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As the bombs approach, he is in shock. His first thought is, "This was not to be believed." Then, he thinks immediately of those that he left behind in the city. He thinks of Faber and Mildred, and implores them to "Run!...Get out, get out of there!" He remembers that Clarisse is already gone, and that Faber should hopefully be out of the city, but he imagines Mildred in a room somewhere, watching her t.v. walls, oblivious to what is going to happen to her. He imagines her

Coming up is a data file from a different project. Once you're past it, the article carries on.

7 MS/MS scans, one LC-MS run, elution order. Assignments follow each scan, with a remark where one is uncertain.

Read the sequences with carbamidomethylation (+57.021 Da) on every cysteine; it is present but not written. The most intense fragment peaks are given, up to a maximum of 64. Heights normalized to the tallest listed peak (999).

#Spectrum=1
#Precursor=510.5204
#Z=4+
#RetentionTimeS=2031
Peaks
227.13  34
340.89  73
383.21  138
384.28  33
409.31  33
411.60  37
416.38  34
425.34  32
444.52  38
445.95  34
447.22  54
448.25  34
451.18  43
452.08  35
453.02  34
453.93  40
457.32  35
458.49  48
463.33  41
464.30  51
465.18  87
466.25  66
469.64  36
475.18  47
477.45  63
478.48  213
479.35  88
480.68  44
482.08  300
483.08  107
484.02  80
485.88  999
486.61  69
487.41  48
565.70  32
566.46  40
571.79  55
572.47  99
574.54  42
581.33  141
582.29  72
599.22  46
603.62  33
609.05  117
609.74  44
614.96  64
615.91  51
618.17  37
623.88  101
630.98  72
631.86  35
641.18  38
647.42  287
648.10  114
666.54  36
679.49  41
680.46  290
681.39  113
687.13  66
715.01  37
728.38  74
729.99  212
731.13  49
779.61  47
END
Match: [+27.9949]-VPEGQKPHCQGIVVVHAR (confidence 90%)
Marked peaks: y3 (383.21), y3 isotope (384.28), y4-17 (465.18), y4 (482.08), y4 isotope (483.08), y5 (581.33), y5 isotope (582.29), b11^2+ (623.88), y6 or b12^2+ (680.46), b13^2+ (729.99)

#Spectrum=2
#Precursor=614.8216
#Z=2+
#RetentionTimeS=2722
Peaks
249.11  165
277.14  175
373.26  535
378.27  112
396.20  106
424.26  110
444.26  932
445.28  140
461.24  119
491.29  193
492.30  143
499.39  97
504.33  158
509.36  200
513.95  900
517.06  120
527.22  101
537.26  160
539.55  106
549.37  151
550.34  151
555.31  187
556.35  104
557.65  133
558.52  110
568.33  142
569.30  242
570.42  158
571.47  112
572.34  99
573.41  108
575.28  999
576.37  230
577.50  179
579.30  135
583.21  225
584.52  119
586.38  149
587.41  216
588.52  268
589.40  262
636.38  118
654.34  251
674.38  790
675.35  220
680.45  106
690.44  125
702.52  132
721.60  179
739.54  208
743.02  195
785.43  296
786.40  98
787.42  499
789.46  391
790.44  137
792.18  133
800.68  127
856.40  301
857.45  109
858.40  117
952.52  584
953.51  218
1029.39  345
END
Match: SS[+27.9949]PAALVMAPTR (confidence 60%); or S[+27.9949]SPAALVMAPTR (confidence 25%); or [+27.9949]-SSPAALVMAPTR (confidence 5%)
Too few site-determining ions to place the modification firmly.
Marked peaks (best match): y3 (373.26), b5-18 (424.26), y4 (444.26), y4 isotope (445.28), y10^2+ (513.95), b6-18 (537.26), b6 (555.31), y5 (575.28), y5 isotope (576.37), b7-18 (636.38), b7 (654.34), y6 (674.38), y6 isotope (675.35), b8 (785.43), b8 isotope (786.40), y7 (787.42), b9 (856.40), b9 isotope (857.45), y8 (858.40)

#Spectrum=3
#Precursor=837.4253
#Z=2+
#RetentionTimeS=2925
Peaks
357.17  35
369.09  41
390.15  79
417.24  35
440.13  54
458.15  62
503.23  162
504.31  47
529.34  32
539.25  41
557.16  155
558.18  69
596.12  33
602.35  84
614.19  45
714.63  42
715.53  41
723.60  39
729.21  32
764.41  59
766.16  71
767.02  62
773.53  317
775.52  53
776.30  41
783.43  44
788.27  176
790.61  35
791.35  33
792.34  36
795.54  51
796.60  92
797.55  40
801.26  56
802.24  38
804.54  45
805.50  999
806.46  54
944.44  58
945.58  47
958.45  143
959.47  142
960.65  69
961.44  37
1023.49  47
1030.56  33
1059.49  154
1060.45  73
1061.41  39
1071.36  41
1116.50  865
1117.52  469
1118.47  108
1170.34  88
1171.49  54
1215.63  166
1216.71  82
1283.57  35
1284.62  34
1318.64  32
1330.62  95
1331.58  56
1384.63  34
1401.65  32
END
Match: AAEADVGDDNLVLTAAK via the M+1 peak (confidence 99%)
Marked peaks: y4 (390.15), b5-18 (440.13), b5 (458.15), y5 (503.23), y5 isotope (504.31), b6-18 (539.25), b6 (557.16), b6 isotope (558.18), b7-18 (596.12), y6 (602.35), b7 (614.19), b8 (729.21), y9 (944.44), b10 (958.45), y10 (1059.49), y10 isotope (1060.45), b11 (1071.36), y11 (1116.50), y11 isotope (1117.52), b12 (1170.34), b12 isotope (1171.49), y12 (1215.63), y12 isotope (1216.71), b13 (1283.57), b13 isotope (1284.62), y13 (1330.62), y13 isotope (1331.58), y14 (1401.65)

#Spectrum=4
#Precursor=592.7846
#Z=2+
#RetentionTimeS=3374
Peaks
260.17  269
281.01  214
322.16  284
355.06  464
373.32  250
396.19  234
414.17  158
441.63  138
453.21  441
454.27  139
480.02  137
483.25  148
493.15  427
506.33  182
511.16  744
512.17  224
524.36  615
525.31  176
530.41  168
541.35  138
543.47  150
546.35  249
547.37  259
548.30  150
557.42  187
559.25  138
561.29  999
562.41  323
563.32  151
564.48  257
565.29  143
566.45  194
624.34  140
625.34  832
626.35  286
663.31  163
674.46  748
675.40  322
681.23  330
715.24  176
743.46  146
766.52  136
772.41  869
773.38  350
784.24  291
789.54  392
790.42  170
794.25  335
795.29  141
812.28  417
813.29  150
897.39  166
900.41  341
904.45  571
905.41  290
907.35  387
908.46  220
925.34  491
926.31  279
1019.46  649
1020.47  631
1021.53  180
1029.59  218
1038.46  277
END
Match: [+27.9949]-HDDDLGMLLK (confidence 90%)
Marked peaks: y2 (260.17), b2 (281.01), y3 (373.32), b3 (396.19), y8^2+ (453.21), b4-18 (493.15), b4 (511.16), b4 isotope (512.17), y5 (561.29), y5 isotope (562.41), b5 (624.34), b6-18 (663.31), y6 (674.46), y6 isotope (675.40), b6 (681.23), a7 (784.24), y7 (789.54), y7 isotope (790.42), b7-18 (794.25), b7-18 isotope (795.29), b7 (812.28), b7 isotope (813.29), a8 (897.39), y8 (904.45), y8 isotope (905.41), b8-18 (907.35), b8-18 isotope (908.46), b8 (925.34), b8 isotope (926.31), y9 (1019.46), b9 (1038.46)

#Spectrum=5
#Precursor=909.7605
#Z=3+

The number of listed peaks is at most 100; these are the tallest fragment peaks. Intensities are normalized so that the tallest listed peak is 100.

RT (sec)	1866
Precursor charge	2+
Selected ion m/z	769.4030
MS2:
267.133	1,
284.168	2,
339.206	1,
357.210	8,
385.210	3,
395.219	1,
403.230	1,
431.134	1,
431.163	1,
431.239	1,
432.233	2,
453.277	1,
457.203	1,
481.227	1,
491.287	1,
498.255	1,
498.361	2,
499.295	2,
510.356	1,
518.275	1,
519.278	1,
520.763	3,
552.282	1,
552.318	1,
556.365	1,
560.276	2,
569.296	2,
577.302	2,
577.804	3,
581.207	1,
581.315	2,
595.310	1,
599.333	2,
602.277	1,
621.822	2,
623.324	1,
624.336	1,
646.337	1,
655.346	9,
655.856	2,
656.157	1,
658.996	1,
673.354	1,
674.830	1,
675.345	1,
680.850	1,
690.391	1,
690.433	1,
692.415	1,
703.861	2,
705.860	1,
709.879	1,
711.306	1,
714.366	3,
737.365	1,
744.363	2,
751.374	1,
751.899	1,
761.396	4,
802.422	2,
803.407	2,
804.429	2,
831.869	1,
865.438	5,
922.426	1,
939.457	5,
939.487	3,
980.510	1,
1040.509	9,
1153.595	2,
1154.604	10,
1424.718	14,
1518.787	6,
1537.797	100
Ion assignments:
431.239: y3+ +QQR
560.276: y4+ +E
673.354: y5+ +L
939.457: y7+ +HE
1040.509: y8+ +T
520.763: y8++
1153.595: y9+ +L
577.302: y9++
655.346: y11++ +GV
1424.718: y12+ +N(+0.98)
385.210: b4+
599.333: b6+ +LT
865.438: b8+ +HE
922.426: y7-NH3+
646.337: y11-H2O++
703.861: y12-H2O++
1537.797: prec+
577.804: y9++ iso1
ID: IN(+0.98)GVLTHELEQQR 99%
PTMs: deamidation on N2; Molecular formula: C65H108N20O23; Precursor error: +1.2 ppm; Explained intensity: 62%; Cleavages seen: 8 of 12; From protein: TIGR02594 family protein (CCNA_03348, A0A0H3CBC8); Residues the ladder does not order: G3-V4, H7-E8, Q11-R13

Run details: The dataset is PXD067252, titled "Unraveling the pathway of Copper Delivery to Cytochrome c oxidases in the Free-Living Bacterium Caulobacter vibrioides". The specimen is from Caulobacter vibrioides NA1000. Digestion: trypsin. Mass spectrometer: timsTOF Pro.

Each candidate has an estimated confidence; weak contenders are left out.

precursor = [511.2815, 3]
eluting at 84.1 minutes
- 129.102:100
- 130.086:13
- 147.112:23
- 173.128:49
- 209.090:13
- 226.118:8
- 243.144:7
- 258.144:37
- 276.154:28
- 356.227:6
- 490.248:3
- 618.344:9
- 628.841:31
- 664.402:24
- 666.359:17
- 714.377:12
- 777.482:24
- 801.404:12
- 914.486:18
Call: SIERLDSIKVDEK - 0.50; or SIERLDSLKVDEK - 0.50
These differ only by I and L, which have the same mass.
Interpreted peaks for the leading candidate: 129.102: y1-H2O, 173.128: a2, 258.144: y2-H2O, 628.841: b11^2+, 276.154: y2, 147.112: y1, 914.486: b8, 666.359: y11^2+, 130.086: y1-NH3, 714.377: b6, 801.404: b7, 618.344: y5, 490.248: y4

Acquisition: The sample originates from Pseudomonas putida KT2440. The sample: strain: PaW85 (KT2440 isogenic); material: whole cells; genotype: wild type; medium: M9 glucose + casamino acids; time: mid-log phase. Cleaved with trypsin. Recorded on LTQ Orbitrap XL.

"wildly empty face, all by itself in the room, touching nothing, starved and eating of itself,"
and then oddly, he remembers where he had first met her, in Chicago.
After the bombs hit, he lies on the ground, "gasping and crying," and the first part of Ecclesiastes pops back into his head. He repeats it over and over so that he won't forget it, and then shouts against the after-winds, with all of the other men. And then, his thoughts turn to the future, to what they would do next. The men gather and start walking, back to the city, to start again. The book doesn't describe Montag having any specific feelings about his city being bombed, just a desire to start over and create something better out of the ashes.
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